Monday, July 6, 2015

Life At 8000 RPM

265 miles.

That's how far it is, point of origin my house, up Highway 33 through the Los Padres National Forest, into the Cuyama Valley, then to the coast and back home via the 101.

Except for the fast sweeping turns of Hwy 33, The Sewing Machine was not ideally suited for this mission, particularly since the ergonomics had been altered by me a few weeks ago. The majority of the ride was between 70 and 75 miles per hour, where TSM stoically spins the engine at 8,000 RPM without cough, hesitation or complaint. I was tucked in much of the time for aerodynamics to help that little engine, twisted up like a pretzel.

But it was a circuit I had been wanting to complete for some time, in part because I knew the scenery in the back country would be awesome, in part just because I wanted to experiment with the "sport touring" capabilities of TSM. I had time yesterday afternoon, so I suited up, gassed up, and headed for the hills.

The scenery didn't disappoint, and in fact I'd say for the most part was world class spectacular. A stop in Ventucopa and Los Olivos for hydration were small-town charming, and a stop in Santa Maria for fuel relieved the anxiety that started when the fuel gauge started blinking indicating reserve status.

Three counties in five hours. For some reason I thought it could be done in four.

The California workers' compensation insurance industry took a long trip with cost containment. It was something the carriers had been wanting to do for some time, and they embarked on that mission through legislative, regulatory and in-house routes.

Based on the latest report from the California Workers' Compensation Insurance Rating Bureau, the carriers now appear to be benefiting from their cost containment investments.

Though the gross spend on cost containment services has grown yet again, the rate of growth is abating, and the net pay to medical providers has been trimmed considerably.

Carriers paid 5.4% more for medical cost containment last year than they did in 2013, increasing to $471 million last year from $447 million in 2013.

But carriers paid $5.035 billion in medical benefits last year compared to $5.221 billion in 2013, a drop of 3.6%, which compares favorably to general health which saw medical costs increase 2.4%.

In the mid-1990s, total medical costs (both medical-only and indemnity claims) were in the $2.5 billion neighborhood (after deflating from about $3 billion).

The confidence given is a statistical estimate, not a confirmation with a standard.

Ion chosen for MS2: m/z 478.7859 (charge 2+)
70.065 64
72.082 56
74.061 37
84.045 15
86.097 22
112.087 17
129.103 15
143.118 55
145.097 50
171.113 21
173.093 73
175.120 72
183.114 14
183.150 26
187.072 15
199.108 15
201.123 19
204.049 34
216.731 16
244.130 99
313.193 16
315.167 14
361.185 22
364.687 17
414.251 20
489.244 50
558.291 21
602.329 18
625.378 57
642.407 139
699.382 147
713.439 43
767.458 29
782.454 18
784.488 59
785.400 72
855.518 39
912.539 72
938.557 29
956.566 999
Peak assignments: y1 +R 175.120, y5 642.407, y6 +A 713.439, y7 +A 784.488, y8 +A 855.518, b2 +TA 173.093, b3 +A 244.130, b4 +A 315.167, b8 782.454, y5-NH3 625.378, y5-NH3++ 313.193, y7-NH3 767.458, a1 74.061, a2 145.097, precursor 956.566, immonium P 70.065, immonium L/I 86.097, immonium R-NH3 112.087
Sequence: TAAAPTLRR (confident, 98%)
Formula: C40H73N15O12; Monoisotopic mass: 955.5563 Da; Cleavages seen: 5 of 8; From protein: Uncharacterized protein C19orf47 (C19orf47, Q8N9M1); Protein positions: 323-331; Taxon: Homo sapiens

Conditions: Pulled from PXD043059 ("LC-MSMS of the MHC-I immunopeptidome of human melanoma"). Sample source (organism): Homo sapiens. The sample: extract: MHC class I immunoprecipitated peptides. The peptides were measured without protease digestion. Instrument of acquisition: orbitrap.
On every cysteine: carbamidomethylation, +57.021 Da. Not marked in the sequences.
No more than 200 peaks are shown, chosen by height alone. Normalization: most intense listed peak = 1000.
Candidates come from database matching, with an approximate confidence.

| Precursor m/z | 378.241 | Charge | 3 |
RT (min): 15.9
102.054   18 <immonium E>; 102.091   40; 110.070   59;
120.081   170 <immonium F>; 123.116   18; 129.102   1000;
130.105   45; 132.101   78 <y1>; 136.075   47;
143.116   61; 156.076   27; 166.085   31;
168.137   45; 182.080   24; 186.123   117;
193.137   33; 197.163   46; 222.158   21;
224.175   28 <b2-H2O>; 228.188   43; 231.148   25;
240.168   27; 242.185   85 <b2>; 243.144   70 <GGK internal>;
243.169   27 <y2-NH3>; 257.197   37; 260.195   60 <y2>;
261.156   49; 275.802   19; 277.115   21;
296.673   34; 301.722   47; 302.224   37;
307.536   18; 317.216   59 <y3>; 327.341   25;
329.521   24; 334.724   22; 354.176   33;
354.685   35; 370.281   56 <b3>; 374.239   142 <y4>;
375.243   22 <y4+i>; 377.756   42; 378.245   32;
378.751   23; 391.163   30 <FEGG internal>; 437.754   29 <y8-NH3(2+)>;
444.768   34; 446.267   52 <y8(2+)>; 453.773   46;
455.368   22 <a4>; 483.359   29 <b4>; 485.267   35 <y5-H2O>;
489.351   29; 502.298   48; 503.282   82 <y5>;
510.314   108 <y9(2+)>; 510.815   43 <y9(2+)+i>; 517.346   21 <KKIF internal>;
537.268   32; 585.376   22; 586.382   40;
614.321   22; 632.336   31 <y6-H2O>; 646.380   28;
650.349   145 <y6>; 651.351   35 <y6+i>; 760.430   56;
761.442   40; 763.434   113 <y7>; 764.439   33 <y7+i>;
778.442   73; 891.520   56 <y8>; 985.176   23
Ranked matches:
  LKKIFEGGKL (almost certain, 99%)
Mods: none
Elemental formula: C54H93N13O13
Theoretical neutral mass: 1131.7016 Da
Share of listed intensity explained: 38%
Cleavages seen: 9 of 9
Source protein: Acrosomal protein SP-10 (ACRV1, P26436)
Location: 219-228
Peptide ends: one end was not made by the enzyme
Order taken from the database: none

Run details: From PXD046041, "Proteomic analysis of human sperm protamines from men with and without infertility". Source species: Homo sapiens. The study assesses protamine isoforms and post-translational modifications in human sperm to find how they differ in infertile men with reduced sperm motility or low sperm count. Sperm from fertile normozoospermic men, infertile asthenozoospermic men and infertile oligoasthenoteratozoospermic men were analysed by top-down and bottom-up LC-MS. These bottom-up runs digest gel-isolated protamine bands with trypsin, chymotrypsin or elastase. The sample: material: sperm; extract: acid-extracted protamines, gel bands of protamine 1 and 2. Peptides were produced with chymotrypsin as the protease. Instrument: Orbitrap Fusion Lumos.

Back then, if there was "cost containment" it wasn't separately stated as an allocated expense - that expense was lumped into the overall medical expense category. It wasn't until 2011 that the WCIRB started breaking cost containment out as a separate line item.

Based on the consumer price index inflation rate, that $2.5 billion in 1995 medical expenditure would be $3.9 billion in 2015 dollars.

Using a calculator specifically programmed for medical cost inflation, 1995's $2.5 billion would be $4.9 billion in today's dollars.

Since cost containment is less than half-billion dollars per year, then at least compared to general inflation, the mission hasn't succeeded: $5.2 billion minus $3.9 billion equals $1.3 billion, minus the half billion in services, means a net increase over inflation adjusted dollars of $800 million.

Okay, even compared to the medical inflation index, workers' compensation cost containment doesn't look that successful.

I don't know when cost containment became so prevalent in work comp. WCIRB's chart shows in 2007 the industry spent $245 million but in the next year that figure grew by $100 million. Now it's $471 million.

I'm having a hard time justifying the expense of cost containment services based on that simple analysis. Would it be worse without those services? I don't know, because we can't rewrite history, but based on past activity it certainly doesn't seem so.

What's worse is that these programs benefit the carriers nicely now, but I don't see those savings being passed along to the policy consuming employers. Not only have premiums continued to escalate, but delays, avoidance and denial inherent in cost containment "services" seems to interfere with good claims management: claims stay open longer, much longer, now than in the past and the indirect costs of greater disability frequency and severity come back to haunt the policyholder as well as the injured worker.

It's been an interesting trip these cost containment years. It started out with some compelling winding road as the industry found its way up the mountain, but down in the valley of reality the road straightened out, the hum of 8,000 rpm travelled relentlessly to the bars, numbing our hands and making our knees ache.

If I'd kept TSM's ergonomics stock, the trip wouldn't have been so fatiguing. I would have still had to put up with a singing engine most of the trip, but at least I would have been sitting more upright.

True, I saw some spectacular scenery in a lightly traveled part of California that is essentially in my back yard ... but I wouldn't do it again, not on TSM.

I have to wonder the same about cost containment - what really is the net effect, and should we continue traveling that road?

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